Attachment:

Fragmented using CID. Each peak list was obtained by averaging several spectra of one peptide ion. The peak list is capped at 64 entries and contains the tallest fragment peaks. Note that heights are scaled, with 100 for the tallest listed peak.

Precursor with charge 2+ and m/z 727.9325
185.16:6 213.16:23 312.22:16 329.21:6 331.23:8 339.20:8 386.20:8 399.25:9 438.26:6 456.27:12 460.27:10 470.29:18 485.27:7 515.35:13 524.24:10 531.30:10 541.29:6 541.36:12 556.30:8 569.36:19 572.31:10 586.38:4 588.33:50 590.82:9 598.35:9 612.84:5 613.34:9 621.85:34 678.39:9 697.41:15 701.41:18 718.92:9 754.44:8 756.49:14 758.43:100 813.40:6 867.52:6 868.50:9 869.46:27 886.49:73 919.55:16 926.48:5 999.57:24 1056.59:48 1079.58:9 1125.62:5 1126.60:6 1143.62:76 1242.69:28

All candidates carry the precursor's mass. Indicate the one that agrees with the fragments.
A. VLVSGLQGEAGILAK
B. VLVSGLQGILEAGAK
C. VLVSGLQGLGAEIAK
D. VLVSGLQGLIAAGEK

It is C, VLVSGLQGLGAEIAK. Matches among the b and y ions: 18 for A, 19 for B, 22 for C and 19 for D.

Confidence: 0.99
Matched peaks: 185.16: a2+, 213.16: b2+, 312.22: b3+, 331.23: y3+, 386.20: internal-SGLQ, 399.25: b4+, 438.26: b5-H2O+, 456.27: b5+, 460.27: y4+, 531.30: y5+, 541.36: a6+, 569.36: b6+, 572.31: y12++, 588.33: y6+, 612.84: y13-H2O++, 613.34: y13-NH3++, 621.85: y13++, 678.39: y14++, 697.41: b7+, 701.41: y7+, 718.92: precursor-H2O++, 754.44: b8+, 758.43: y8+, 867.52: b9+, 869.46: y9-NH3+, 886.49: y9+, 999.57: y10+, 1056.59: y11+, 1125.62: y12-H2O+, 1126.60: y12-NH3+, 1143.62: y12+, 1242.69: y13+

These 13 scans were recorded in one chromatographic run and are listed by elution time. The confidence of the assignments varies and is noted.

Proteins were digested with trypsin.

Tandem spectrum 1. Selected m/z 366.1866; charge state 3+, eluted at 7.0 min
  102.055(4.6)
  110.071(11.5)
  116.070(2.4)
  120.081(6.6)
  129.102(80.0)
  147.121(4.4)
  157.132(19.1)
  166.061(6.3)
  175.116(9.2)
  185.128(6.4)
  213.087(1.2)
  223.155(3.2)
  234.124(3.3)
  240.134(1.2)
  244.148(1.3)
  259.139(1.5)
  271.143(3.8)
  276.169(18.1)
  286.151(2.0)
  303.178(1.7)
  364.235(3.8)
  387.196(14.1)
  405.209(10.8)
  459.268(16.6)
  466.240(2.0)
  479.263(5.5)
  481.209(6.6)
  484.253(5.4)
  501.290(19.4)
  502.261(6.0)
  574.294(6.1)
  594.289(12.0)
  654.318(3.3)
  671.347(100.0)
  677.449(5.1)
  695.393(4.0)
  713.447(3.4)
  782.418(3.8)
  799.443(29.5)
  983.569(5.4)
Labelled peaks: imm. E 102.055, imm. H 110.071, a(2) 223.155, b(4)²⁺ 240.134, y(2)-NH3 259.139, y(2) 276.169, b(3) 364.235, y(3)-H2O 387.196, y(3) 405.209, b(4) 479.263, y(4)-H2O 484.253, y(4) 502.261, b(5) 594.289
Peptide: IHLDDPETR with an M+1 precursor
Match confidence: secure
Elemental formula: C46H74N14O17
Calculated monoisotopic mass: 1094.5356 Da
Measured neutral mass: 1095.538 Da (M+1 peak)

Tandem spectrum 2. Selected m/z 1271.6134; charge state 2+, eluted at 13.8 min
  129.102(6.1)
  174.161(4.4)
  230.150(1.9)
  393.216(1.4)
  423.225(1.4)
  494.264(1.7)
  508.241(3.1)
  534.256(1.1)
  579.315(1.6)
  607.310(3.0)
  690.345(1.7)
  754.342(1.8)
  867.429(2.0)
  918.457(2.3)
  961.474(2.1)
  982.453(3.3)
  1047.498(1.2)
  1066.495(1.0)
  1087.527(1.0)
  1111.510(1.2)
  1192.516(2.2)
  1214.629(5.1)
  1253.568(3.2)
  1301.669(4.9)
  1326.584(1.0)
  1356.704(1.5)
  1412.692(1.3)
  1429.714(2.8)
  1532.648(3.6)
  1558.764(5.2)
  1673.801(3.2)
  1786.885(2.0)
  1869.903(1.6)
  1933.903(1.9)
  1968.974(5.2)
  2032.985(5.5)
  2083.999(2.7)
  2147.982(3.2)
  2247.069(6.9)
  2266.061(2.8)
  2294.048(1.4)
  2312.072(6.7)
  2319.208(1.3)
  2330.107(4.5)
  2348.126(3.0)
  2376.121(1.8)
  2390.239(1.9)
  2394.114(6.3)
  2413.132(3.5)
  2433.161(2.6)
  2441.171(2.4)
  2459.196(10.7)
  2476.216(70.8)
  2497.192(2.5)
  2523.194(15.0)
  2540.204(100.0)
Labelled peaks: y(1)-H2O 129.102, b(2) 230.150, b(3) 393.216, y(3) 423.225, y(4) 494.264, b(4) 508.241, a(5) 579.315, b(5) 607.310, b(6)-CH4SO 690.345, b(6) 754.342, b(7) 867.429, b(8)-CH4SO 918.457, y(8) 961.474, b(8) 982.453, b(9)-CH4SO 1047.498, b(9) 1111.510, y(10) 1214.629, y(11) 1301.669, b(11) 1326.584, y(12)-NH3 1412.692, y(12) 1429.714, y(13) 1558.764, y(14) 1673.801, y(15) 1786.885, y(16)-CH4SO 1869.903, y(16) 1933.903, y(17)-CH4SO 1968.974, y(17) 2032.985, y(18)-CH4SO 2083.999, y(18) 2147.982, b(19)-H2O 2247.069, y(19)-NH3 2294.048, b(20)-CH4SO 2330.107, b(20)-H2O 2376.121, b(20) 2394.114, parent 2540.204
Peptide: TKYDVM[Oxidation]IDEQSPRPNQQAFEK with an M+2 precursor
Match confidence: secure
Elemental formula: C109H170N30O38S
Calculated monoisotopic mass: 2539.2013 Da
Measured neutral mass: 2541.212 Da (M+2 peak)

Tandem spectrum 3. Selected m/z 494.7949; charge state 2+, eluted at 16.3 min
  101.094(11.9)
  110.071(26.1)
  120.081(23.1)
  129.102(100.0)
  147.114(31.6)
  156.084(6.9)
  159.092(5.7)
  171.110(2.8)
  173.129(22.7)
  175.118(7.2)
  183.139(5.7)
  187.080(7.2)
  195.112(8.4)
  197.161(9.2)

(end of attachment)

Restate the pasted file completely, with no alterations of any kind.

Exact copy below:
Fragmented using CID. Each peak list was obtained by averaging several spectra of one peptide ion. The peak list is capped at 64 entries and contains the tallest fragment peaks. Note that heights are scaled, with 100 for the tallest listed peak.

Precursor with charge 2+ and m/z 727.9325
185.16:6 213.16:23 312.22:16 329.21:6 331.23:8 339.20:8 386.20:8 399.25:9 438.26:6 456.27:12 460.27:10 470.29:18 485.27:7 515.35:13 524.24:10 531.30:10 541.29:6 541.36:12 556.30:8 569.36:19 572.31:10 586.38:4 588.33:50 590.82:9 598.35:9 612.84:5 613.34:9 621.85:34 678.39:9 697.41:15 701.41:18 718.92:9 754.44:8 756.49:14 758.43:100 813.40:6 867.52:6 868.50:9 869.46:27 886.49:73 919.55:16 926.48:5 999.57:24 1056.59:48 1079.58:9 1125.62:5 1126.60:6 1143.62:76 1242.69:28

All candidates carry the precursor's mass. Indicate the one that agrees with the fragments.
A. VLVSGLQGEAGILAK
B. VLVSGLQGILEAGAK
C. VLVSGLQGLGAEIAK
D. VLVSGLQGLIAAGEK

It is C, VLVSGLQGLGAEIAK. Matches among the b and y ions: 18 for A, 19 for B, 22 for C and 19 for D.

Confidence: 0.99
Matched peaks: 185.16: a2+, 213.16: b2+, 312.22: b3+, 331.23: y3+, 386.20: internal-SGLQ, 399.25: b4+, 438.26: b5-H2O+, 456.27: b5+, 460.27: y4+, 531.30: y5+, 541.36: a6+, 569.36: b6+, 572.31: y12++, 588.33: y6+, 612.84: y13-H2O++, 613.34: y13-NH3++, 621.85: y13++, 678.39: y14++, 697.41: b7+, 701.41: y7+, 718.92: precursor-H2O++, 754.44: b8+, 758.43: y8+, 867.52: b9+, 869.46: y9-NH3+, 886.49: y9+, 999.57: y10+, 1056.59: y11+, 1125.62: y12-H2O+, 1126.60: y12-NH3+, 1143.62: y12+, 1242.69: y13+

These 13 scans were recorded in one chromatographic run and are listed by elution time. The confidence of the assignments varies and is noted.

Proteins were digested with trypsin.

Tandem spectrum 1. Selected m/z 366.1866; charge state 3+, eluted at 7.0 min
  102.055(4.6)
  110.071(11.5)
  116.070(2.4)
  120.081(6.6)
  129.102(80.0)
  147.121(4.4)
  157.132(19.1)
  166.061(6.3)
  175.116(9.2)
  185.128(6.4)
  213.087(1.2)
  223.155(3.2)
  234.124(3.3)
  240.134(1.2)
  244.148(1.3)
  259.139(1.5)
  271.143(3.8)
  276.169(18.1)
  286.151(2.0)
  303.178(1.7)
  364.235(3.8)
  387.196(14.1)
  405.209(10.8)
  459.268(16.6)
  466.240(2.0)
  479.263(5.5)
  481.209(6.6)
  484.253(5.4)
  501.290(19.4)
  502.261(6.0)
  574.294(6.1)
  594.289(12.0)
  654.318(3.3)
  671.347(100.0)
  677.449(5.1)
  695.393(4.0)
  713.447(3.4)
  782.418(3.8)
  799.443(29.5)
  983.569(5.4)
Labelled peaks: imm. E 102.055, imm. H 110.071, a(2) 223.155, b(4)²⁺ 240.134, y(2)-NH3 259.139, y(2) 276.169, b(3) 364.235, y(3)-H2O 387.196, y(3) 405.209, b(4) 479.263, y(4)-H2O 484.253, y(4) 502.261, b(5) 594.289
Peptide: IHLDDPETR with an M+1 precursor
Match confidence: secure
Elemental formula: C46H74N14O17
Calculated monoisotopic mass: 1094.5356 Da
Measured neutral mass: 1095.538 Da (M+1 peak)

Tandem spectrum 2. Selected m/z 1271.6134; charge state 2+, eluted at 13.8 min
  129.102(6.1)
  174.161(4.4)
  230.150(1.9)
  393.216(1.4)
  423.225(1.4)
  494.264(1.7)
  508.241(3.1)
  534.256(1.1)
  579.315(1.6)
  607.310(3.0)
  690.345(1.7)
  754.342(1.8)
  867.429(2.0)
  918.457(2.3)
  961.474(2.1)
  982.453(3.3)
  1047.498(1.2)
  1066.495(1.0)
  1087.527(1.0)
  1111.510(1.2)
  1192.516(2.2)
  1214.629(5.1)
  1253.568(3.2)
  1301.669(4.9)
  1326.584(1.0)
  1356.704(1.5)
  1412.692(1.3)
  1429.714(2.8)
  1532.648(3.6)
  1558.764(5.2)
  1673.801(3.2)
  1786.885(2.0)
  1869.903(1.6)
  1933.903(1.9)
  1968.974(5.2)
  2032.985(5.5)
  2083.999(2.7)
  2147.982(3.2)
  2247.069(6.9)
  2266.061(2.8)
  2294.048(1.4)
  2312.072(6.7)
  2319.208(1.3)
  2330.107(4.5)
  2348.126(3.0)
  2376.121(1.8)
  2390.239(1.9)
  2394.114(6.3)
  2413.132(3.5)
  2433.161(2.6)
  2441.171(2.4)
  2459.196(10.7)
  2476.216(70.8)
  2497.192(2.5)
  2523.194(15.0)
  2540.204(100.0)
Labelled peaks: y(1)-H2O 129.102, b(2) 230.150, b(3) 393.216, y(3) 423.225, y(4) 494.264, b(4) 508.241, a(5) 579.315, b(5) 607.310, b(6)-CH4SO 690.345, b(6) 754.342, b(7) 867.429, b(8)-CH4SO 918.457, y(8) 961.474, b(8) 982.453, b(9)-CH4SO 1047.498, b(9) 1111.510, y(10) 1214.629, y(11) 1301.669, b(11) 1326.584, y(12)-NH3 1412.692, y(12) 1429.714, y(13) 1558.764, y(14) 1673.801, y(15) 1786.885, y(16)-CH4SO 1869.903, y(16) 1933.903, y(17)-CH4SO 1968.974, y(17) 2032.985, y(18)-CH4SO 2083.999, y(18) 2147.982, b(19)-H2O 2247.069, y(19)-NH3 2294.048, b(20)-CH4SO 2330.107, b(20)-H2O 2376.121, b(20) 2394.114, parent 2540.204
Peptide: TKYDVM[Oxidation]IDEQSPRPNQQAFEK with an M+2 precursor
Match confidence: secure
Elemental formula: C109H170N30O38S
Calculated monoisotopic mass: 2539.2013 Da
Measured neutral mass: 2541.212 Da (M+2 peak)

Tandem spectrum 3. Selected m/z 494.7949; charge state 2+, eluted at 16.3 min
  101.094(11.9)
  110.071(26.1)
  120.081(23.1)
  129.102(100.0)
  147.114(31.6)
  156.084(6.9)
  159.092(5.7)
  171.110(2.8)
  173.129(22.7)
  175.118(7.2)
  183.139(5.7)
  187.080(7.2)
  195.112(8.4)
  197.161(9.2)